The base Cruze contributes to local ozone alerts with a 136 horsepower 1.8-liter four-cylinder engine and six-speed manual transmission, while more expensive models are fitted with a 138 hp 1.4-liter turbo that outguns the larger motor in the torque department 148 lb-ft to 123 lb-ft, a 20 percent difference. And a compact powerplant it is.
I was shocked by how much empty space there is under the hood of the top of the line Cruze LTZ that I tested. It’s like looking into the engine bay of a scaled-down ’66 El Camino with an inline-6. The road surface is fully on display. I’m now less impressed by the engineers that managed to fit the Volt’s tri-motor powertrain in there, but only slightly so.
The engine itself emits a pleasing note, and more than enough power for around town duties. On the highway it’s a quiet cruiser, but generates more sound than fury when you ask it to pass another car. It’s not slow, but could prove to be an embarrassment if a high-performance Cobalt SS pulls alongside and challenges you to a grudge match, especially if you’ve shelled out for the sporty $695 RS appearance package. You’ll have more luck keeping pace on a twisty road where the LTZ’s firm suspension does an excellent job at minimizing body roll and the no-slop steering instills you with the confidence that the Cruze will go where you point it.
This is an economy car, of course, and it also measures up well there. The fuel efficiency rating for the 1.4-liter is 24 mpg city and 36 highway, which is about as good as it gets in the current crop of compacts. Unfortunately, there’s a new harvest coming soon that includes new Hyundai Elantras and Ford Fusions that both promise at least 40 mpg.
This is not a problem as you can opt for the $18,995 Cruze Eco, a lighter version that sports low rolling resistance tires, a manual transmission with taller gearing and aerodynamic tweaks that include active vents in the front fender that can close at high speeds to cut down on aerodynamic drag. The result is an EPA rating of 28 mpg city and 42 mpg highway.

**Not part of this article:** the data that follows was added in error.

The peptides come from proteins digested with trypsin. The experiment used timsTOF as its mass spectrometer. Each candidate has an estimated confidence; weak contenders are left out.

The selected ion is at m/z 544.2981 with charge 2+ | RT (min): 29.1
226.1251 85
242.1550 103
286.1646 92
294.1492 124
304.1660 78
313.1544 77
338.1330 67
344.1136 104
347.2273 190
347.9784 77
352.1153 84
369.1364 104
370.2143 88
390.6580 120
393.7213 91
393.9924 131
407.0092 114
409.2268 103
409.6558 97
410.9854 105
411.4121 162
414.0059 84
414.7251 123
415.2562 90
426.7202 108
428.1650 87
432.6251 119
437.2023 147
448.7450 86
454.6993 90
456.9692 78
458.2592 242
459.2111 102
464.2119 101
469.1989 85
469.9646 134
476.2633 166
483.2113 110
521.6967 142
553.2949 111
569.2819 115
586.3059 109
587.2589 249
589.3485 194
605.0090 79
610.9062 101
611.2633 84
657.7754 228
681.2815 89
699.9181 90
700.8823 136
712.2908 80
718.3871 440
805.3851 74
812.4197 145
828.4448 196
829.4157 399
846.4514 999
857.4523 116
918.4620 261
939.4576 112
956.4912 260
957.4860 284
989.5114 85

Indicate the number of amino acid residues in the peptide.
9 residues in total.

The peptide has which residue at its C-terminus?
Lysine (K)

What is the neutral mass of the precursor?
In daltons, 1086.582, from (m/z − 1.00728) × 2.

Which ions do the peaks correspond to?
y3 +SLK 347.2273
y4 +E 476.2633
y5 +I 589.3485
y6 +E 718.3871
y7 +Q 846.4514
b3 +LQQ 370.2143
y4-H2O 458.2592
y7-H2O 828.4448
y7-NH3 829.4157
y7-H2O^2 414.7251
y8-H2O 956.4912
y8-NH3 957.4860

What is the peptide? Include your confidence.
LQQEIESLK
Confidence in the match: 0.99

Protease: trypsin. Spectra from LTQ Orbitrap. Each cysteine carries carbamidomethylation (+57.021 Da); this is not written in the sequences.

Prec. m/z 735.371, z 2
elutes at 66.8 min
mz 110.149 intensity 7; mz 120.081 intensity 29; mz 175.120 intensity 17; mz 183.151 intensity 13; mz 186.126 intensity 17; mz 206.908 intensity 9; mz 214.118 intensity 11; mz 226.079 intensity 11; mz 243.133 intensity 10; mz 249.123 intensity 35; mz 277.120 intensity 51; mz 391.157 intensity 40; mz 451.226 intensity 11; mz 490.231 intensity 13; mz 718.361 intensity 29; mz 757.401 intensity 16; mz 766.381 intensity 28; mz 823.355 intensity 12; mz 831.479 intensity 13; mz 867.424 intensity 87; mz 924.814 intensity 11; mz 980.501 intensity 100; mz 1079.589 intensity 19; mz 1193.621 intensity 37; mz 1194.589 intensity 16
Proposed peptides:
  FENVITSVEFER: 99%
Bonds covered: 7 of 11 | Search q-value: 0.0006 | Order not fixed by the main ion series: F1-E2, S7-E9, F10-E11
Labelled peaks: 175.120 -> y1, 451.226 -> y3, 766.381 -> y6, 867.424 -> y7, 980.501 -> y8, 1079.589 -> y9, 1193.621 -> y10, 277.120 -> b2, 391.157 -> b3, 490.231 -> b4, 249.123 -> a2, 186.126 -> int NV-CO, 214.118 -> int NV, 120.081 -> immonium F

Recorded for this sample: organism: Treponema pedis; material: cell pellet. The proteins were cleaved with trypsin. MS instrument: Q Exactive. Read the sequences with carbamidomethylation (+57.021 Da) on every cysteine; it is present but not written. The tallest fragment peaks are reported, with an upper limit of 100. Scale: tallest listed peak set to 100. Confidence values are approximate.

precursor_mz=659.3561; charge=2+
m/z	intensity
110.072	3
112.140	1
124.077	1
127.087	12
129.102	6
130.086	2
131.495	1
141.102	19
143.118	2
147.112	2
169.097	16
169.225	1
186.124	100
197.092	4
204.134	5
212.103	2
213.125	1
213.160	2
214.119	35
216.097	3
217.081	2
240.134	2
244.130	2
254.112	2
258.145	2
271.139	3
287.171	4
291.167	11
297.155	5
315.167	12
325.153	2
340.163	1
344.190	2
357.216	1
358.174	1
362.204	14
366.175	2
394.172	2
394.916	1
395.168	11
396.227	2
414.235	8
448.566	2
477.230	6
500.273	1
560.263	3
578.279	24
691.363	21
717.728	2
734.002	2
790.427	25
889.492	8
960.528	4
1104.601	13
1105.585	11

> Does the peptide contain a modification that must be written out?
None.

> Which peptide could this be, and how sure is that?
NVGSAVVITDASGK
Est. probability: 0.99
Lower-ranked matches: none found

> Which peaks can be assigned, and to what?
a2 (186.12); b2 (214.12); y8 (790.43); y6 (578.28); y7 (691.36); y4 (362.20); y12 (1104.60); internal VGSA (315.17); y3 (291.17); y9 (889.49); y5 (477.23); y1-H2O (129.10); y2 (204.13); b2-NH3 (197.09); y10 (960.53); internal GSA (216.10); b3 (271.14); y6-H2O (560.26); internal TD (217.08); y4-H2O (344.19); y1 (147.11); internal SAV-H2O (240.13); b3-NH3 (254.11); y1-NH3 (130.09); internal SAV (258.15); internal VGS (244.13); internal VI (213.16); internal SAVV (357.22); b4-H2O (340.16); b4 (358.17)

Oddly, one of the changes to the Eco is a smaller gas tank -- 12.6 gal vs. 15.6 gal -- which means that it has a shorter range between fill-ups than thirstier versions of the Cruze. Apparently this is the result of a lighter, lower cost rear suspension design and is one of those trade-offs you need to make for better fuel efficiency. At least it still has electric windows and door locks, which is more than you could say about the old high-mileage Cobalt XFE which could only manage 37 mpg highway. Come to think of it, the Volt gets just 37 mpg combined after its usable charge has been depleted and it switches to hybrid mode.
Hmm: semi-electric car or $22G in the bank? Maybe there’s something to this cross-shopping after all.
2011 Chevrolet Cruze LTZ
Base Price: $22,695
As Tested: $24,415
Type: 5-passenger, front-wheel-drive, 4-door sedan
Engine: 1.4L turbocharged inline-4-cylinder
Power: 138 hp, 148 lb-ft torque
Transmission: 6-speed automatic
MPG: 24 city/36 hwy